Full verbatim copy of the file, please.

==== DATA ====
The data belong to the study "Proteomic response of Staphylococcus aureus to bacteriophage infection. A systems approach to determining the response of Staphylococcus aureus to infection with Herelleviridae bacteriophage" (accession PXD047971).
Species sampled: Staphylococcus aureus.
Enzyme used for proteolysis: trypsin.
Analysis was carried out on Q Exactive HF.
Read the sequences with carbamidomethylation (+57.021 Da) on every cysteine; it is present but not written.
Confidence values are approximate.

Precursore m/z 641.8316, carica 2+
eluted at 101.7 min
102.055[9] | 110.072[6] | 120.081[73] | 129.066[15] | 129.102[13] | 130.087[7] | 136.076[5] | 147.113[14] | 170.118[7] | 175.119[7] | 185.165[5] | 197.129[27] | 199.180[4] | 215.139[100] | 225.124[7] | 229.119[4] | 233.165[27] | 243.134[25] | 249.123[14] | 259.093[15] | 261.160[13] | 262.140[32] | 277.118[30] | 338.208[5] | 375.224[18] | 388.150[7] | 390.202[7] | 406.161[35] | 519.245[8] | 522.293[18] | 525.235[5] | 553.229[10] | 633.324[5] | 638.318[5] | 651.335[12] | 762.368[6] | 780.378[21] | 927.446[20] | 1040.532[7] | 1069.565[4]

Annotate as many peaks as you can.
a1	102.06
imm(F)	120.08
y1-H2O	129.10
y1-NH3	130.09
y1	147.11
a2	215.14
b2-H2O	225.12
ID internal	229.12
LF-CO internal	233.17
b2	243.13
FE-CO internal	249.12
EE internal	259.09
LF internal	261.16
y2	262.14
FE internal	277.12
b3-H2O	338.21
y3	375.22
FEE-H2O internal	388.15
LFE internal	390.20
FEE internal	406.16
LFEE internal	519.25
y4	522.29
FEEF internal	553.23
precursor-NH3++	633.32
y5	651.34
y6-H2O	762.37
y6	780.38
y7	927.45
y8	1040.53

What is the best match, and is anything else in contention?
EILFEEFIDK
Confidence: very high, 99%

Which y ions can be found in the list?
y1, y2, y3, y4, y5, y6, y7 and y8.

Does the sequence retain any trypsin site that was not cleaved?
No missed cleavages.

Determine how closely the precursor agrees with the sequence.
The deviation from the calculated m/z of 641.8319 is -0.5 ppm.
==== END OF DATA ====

The data belong to the study "Proteomic response of Staphylococcus aureus to bacteriophage infection. A systems approach to determining the response of Staphylococcus aureus to infection with Herelleviridae bacteriophage" (accession PXD047971).
Species sampled: Staphylococcus aureus.
Enzyme used for proteolysis: trypsin.
Analysis was carried out on Q Exactive HF.
Read the sequences with carbamidomethylation (+57.021 Da) on every cysteine; it is present but not written.
Confidence values are approximate.

Precursore m/z 641.8316, carica 2+
eluted at 101.7 min
102.055[9] | 110.072[6] | 120.081[73] | 129.066[15] | 129.102[13] | 130.087[7] | 136.076[5] | 147.113[14] | 170.118[7] | 175.119[7] | 185.165[5] | 197.129[27] | 199.180[4] | 215.139[100] | 225.124[7] | 229.119[4] | 233.165[27] | 243.134[25] | 249.123[14] | 259.093[15] | 261.160[13] | 262.140[32] | 277.118[30] | 338.208[5] | 375.224[18] | 388.150[7] | 390.202[7] | 406.161[35] | 519.245[8] | 522.293[18] | 525.235[5] | 553.229[10] | 633.324[5] | 638.318[5] | 651.335[12] | 762.368[6] | 780.378[21] | 927.446[20] | 1040.532[7] | 1069.565[4]

Annotate as many peaks as you can.
a1	102.06
imm(F)	120.08
y1-H2O	129.10
y1-NH3	130.09
y1	147.11
a2	215.14
b2-H2O	225.12
ID internal	229.12
LF-CO internal	233.17
b2	243.13
FE-CO internal	249.12
EE internal	259.09
LF internal	261.16
y2	262.14
FE internal	277.12
b3-H2O	338.21
y3	375.22
FEE-H2O internal	388.15
LFE internal	390.20
FEE internal	406.16
LFEE internal	519.25
y4	522.29
FEEF internal	553.23
precursor-NH3++	633.32
y5	651.34
y6-H2O	762.37
y6	780.38
y7	927.45
y8	1040.53

What is the best match, and is anything else in contention?
EILFEEFIDK
Confidence: very high, 99%

Which y ions can be found in the list?
y1, y2, y3, y4, y5, y6, y7 and y8.

Does the sequence retain any trypsin site that was not cleaved?
No missed cleavages.

Determine how closely the precursor agrees with the sequence.
The deviation from the calculated m/z of 641.8319 is -0.5 ppm.